Photograph copyright: DAVID McMAHON
For a bloke who’s fairly observant, there are some things that completely escape my attention. I can multi-task, but sometimes – just sometimes - my powers of speech desert me while my brain nimbly juggles several equations.
Take Wednesday evening, for example. I was marshalling about six different thought processes on a very busy, very gusty, very cold, sub-Arctic evening when I announced to the beautiful Mrs Authorblog and the Authorbloglets that I was going to put the pork steaks in the washing machine and that I had already put the swimming gear and wet towels on the barbecue.
They trust me. No, really, they trust me.
All Mrs Authorblog did was to raise one eyebrow. And yes, I assured her the swimming gear HAD been correctly programmed in the washing machine. And yes, the pork steaks DID get sensationally cooked on the barbecue, even if the wind chill on the summit on Everest was considerably less cruel than it was in wintry Melbourne.
The same sort of thing happened when I shot these photos a few days ago. Let me just ask you this question – do you, like me, think through your lens when you have a camera in your hands? Is your thought process governed by what you see through your viewfinder? If you answered yes to both of the above, then you’ll empathise with what I’m about to tell you.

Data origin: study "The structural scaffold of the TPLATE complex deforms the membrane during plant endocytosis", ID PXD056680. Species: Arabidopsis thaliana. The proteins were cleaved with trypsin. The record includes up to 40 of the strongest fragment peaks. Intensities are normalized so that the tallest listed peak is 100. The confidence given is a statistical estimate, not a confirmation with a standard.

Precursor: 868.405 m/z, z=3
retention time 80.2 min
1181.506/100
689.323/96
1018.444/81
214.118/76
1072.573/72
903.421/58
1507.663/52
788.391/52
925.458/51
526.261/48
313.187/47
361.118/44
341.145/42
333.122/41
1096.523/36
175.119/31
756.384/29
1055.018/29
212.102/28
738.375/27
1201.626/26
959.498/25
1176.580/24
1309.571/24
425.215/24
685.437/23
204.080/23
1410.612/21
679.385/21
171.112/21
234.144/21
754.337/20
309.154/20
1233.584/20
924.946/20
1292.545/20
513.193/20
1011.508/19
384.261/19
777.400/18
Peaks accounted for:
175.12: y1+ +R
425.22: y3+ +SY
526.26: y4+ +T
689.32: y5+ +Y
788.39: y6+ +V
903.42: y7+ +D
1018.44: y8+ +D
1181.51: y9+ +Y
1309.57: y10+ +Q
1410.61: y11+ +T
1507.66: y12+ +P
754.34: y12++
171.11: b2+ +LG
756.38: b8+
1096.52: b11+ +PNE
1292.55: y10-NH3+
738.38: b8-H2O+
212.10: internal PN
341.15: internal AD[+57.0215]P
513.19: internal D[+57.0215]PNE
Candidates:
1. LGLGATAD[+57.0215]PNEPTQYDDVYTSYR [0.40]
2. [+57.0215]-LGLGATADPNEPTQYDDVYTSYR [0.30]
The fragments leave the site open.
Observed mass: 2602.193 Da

I was walking down Elizabeth Street when I noticed these graceful arches on the side of a building across the street. I liked the weather-beaten effect on the building’s façade, and the intricate work on the horizontal columns. So I shot the first frame (above) in a tight composition governed by the shape of the arches.
Then I thought it would be nicer to get another point of reference into the shot. Without putting the camera down, this is what I did next. I kept looking through the viewfinder. I had the camera in my right hand, comfortably gripping the stock of the Pentax. At the same time, I used my left hand to manipulate the focal length of the 18-125 lens. It’s kinda standard practice for me.
As I opened up the frame slightly, working the lens anti-clockwise, I saw a yellow-and-orange signboard below. Yup. The colours were the perfect foil for the grey exterior of the building, as you’ll see from the shot below.
``Bookstore,’’ I thought to myself as I hit the shutter. It was only a split-second later that the light came on in my brain and I realised what kind of bookstore it was.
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